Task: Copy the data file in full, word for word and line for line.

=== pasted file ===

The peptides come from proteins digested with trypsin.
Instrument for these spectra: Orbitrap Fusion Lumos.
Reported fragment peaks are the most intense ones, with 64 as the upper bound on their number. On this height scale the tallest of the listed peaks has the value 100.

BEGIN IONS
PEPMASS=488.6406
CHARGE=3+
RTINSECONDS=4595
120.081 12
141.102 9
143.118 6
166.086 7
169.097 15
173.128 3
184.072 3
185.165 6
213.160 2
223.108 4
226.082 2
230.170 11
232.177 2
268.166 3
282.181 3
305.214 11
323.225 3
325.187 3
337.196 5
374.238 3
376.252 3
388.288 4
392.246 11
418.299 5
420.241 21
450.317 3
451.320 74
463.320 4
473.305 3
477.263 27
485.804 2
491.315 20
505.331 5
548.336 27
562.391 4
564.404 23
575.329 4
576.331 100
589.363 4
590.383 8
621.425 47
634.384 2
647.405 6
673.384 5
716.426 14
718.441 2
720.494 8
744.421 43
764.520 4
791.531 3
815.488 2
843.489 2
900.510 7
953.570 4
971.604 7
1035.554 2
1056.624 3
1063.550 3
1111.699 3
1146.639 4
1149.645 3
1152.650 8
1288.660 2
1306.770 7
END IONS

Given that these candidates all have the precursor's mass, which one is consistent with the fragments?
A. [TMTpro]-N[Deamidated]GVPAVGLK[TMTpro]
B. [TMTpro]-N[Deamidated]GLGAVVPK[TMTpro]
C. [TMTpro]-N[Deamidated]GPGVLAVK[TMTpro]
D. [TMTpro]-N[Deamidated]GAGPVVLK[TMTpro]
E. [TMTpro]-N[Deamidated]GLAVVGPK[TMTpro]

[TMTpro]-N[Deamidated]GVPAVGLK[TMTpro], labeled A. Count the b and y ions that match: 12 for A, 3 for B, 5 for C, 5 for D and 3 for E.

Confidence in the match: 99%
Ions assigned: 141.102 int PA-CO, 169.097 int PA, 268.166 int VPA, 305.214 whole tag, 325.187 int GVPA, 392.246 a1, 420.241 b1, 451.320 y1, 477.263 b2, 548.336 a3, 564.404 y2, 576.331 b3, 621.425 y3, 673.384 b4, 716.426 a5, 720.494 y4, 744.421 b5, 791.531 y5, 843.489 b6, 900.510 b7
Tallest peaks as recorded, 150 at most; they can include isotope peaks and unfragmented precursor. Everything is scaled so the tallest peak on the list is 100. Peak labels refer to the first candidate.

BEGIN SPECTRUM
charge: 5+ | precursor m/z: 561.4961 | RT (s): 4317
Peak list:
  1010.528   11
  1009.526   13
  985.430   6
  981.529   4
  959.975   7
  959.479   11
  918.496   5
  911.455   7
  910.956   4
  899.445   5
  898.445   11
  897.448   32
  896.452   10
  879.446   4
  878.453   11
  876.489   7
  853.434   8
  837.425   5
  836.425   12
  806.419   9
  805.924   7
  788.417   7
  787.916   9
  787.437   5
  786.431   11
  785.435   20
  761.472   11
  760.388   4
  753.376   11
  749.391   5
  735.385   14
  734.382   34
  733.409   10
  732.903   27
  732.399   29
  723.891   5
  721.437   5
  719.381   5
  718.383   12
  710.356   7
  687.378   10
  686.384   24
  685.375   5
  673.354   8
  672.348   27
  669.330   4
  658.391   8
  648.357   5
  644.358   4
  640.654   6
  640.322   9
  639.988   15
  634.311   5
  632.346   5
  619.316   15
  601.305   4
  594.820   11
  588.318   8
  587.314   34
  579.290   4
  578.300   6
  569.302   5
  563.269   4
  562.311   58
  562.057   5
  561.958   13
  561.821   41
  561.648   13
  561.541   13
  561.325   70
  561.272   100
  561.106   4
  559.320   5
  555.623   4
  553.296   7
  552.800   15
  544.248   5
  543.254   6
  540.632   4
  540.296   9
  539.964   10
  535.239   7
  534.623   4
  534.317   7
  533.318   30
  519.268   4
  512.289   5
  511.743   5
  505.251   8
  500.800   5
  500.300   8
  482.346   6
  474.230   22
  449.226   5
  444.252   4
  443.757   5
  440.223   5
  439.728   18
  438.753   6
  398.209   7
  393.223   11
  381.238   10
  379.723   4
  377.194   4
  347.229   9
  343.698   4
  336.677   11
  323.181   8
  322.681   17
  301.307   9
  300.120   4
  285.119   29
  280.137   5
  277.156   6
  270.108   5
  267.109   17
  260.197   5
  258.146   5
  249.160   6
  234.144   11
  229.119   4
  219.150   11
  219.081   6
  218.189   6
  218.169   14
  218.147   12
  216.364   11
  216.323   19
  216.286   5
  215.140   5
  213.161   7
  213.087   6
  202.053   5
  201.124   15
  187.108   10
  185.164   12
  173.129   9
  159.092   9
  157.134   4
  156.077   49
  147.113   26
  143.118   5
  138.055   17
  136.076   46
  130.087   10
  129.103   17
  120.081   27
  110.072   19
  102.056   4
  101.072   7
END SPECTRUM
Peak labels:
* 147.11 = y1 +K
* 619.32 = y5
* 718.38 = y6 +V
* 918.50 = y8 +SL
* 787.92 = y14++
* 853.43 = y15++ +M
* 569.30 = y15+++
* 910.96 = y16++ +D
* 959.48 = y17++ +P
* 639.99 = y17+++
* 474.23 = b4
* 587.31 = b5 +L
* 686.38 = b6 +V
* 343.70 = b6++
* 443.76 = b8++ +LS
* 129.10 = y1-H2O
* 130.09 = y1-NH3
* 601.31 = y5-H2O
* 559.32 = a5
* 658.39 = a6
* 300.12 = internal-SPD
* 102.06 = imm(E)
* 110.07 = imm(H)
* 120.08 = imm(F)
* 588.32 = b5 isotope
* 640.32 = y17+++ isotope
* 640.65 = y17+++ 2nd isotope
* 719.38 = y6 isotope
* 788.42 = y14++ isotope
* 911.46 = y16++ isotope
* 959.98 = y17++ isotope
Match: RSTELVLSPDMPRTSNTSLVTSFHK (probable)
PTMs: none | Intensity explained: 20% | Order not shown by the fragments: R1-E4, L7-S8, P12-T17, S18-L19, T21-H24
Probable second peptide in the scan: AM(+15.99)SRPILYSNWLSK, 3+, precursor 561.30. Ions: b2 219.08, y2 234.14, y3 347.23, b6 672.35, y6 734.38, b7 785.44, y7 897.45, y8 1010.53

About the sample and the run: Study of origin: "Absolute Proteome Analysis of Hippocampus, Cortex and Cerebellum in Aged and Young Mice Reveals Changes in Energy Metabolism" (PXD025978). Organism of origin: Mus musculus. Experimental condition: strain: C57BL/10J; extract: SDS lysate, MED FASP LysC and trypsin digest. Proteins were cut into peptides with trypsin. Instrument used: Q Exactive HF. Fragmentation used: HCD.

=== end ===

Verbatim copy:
The peptides come from proteins digested with trypsin.
Instrument for these spectra: Orbitrap Fusion Lumos.
Reported fragment peaks are the most intense ones, with 64 as the upper bound on their number. On this height scale the tallest of the listed peaks has the value 100.

BEGIN IONS
PEPMASS=488.6406
CHARGE=3+
RTINSECONDS=4595
120.081 12
141.102 9
143.118 6
166.086 7
169.097 15
173.128 3
184.072 3
185.165 6
213.160 2
223.108 4
226.082 2
230.170 11
232.177 2
268.166 3
282.181 3
305.214 11
323.225 3
325.187 3
337.196 5
374.238 3
376.252 3
388.288 4
392.246 11
418.299 5
420.241 21
450.317 3
451.320 74
463.320 4
473.305 3
477.263 27
485.804 2
491.315 20
505.331 5
548.336 27
562.391 4
564.404 23
575.329 4
576.331 100
589.363 4
590.383 8
621.425 47
634.384 2
647.405 6
673.384 5
716.426 14
718.441 2
720.494 8
744.421 43
764.520 4
791.531 3
815.488 2
843.489 2
900.510 7
953.570 4
971.604 7
1035.554 2
1056.624 3
1063.550 3
1111.699 3
1146.639 4
1149.645 3
1152.650 8
1288.660 2
1306.770 7
END IONS

Given that these candidates all have the precursor's mass, which one is consistent with the fragments?
A. [TMTpro]-N[Deamidated]GVPAVGLK[TMTpro]
B. [TMTpro]-N[Deamidated]GLGAVVPK[TMTpro]
C. [TMTpro]-N[Deamidated]GPGVLAVK[TMTpro]
D. [TMTpro]-N[Deamidated]GAGPVVLK[TMTpro]
E. [TMTpro]-N[Deamidated]GLAVVGPK[TMTpro]

[TMTpro]-N[Deamidated]GVPAVGLK[TMTpro], labeled A. Count the b and y ions that match: 12 for A, 3 for B, 5 for C, 5 for D and 3 for E.

Confidence in the match: 99%
Ions assigned: 141.102 int PA-CO, 169.097 int PA, 268.166 int VPA, 305.214 whole tag, 325.187 int GVPA, 392.246 a1, 420.241 b1, 451.320 y1, 477.263 b2, 548.336 a3, 564.404 y2, 576.331 b3, 621.425 y3, 673.384 b4, 716.426 a5, 720.494 y4, 744.421 b5, 791.531 y5, 843.489 b6, 900.510 b7
Tallest peaks as recorded, 150 at most; they can include isotope peaks and unfragmented precursor. Everything is scaled so the tallest peak on the list is 100. Peak labels refer to the first candidate.

BEGIN SPECTRUM
charge: 5+ | precursor m/z: 561.4961 | RT (s): 4317
Peak list:
  1010.528   11
  1009.526   13
  985.430   6
  981.529   4
  959.975   7
  959.479   11
  918.496   5
  911.455   7
  910.956   4
  899.445   5
  898.445   11
  897.448   32
  896.452   10
  879.446   4
  878.453   11
  876.489   7
  853.434   8
  837.425   5
  836.425   12
  806.419   9
  805.924   7
  788.417   7
  787.916   9
  787.437   5
  786.431   11
  785.435   20
  761.472   11
  760.388   4
  753.376   11
  749.391   5
  735.385   14
  734.382   34
  733.409   10
  732.903   27
  732.399   29
  723.891   5
  721.437   5
  719.381   5
  718.383   12
  710.356   7
  687.378   10
  686.384   24
  685.375   5
  673.354   8
  672.348   27
  669.330   4
  658.391   8
  648.357   5
  644.358   4
  640.654   6
  640.322   9
  639.988   15
  634.311   5
  632.346   5
  619.316   15
  601.305   4
  594.820   11
  588.318   8
  587.314   34
  579.290   4
  578.300   6
  569.302   5
  563.269   4
  562.311   58
  562.057   5
  561.958   13
  561.821   41
  561.648   13
  561.541   13
  561.325   70
  561.272   100
  561.106   4
  559.320   5
  555.623   4
  553.296   7
  552.800   15
  544.248   5
  543.254   6
  540.632   4
  540.296   9
  539.964   10
  535.239   7
  534.623   4
  534.317   7
  533.318   30
  519.268   4
  512.289   5
  511.743   5
  505.251   8
  500.800   5
  500.300   8
  482.346   6
  474.230   22
  449.226   5
  444.252   4
  443.757   5
  440.223   5
  439.728   18
  438.753   6
  398.209   7
  393.223   11
  381.238   10
  379.723   4
  377.194   4
  347.229   9
  343.698   4
  336.677   11
  323.181   8
  322.681   17
  301.307   9
  300.120   4
  285.119   29
  280.137   5
  277.156   6
  270.108   5
  267.109   17
  260.197   5
  258.146   5
  249.160   6
  234.144   11
  229.119   4
  219.150   11
  219.081   6
  218.189   6
  218.169   14
  218.147   12
  216.364   11
  216.323   19
  216.286   5
  215.140   5
  213.161   7
  213.087   6
  202.053   5
  201.124   15
  187.108   10
  185.164   12
  173.129   9
  159.092   9
  157.134   4
  156.077   49
  147.113   26
  143.118   5
  138.055   17
  136.076   46
  130.087   10
  129.103   17
  120.081   27
  110.072   19
  102.056   4
  101.072   7
END SPECTRUM
Peak labels:
* 147.11 = y1 +K
* 619.32 = y5
* 718.38 = y6 +V
* 918.50 = y8 +SL
* 787.92 = y14++
* 853.43 = y15++ +M
* 569.30 = y15+++
* 910.96 = y16++ +D
* 959.48 = y17++ +P
* 639.99 = y17+++
* 474.23 = b4
* 587.31 = b5 +L
* 686.38 = b6 +V
* 343.70 = b6++
* 443.76 = b8++ +LS
* 129.10 = y1-H2O
* 130.09 = y1-NH3
* 601.31 = y5-H2O
* 559.32 = a5
* 658.39 = a6
* 300.12 = internal-SPD
* 102.06 = imm(E)
* 110.07 = imm(H)
* 120.08 = imm(F)
* 588.32 = b5 isotope
* 640.32 = y17+++ isotope
* 640.65 = y17+++ 2nd isotope
* 719.38 = y6 isotope
* 788.42 = y14++ isotope
* 911.46 = y16++ isotope
* 959.98 = y17++ isotope
Match: RSTELVLSPDMPRTSNTSLVTSFHK (probable)
PTMs: none | Intensity explained: 20% | Order not shown by the fragments: R1-E4, L7-S8, P12-T17, S18-L19, T21-H24
Probable second peptide in the scan: AM(+15.99)SRPILYSNWLSK, 3+, precursor 561.30. Ions: b2 219.08, y2 234.14, y3 347.23, b6 672.35, y6 734.38, b7 785.44, y7 897.45, y8 1010.53

About the sample and the run: Study of origin: "Absolute Proteome Analysis of Hippocampus, Cortex and Cerebellum in Aged and Young Mice Reveals Changes in Energy Metabolism" (PXD025978). Organism of origin: Mus musculus. Experimental condition: strain: C57BL/10J; extract: SDS lysate, MED FASP LysC and trypsin digest. Proteins were cut into peptides with trypsin. Instrument used: Q Exactive HF. Fragmentation used: HCD.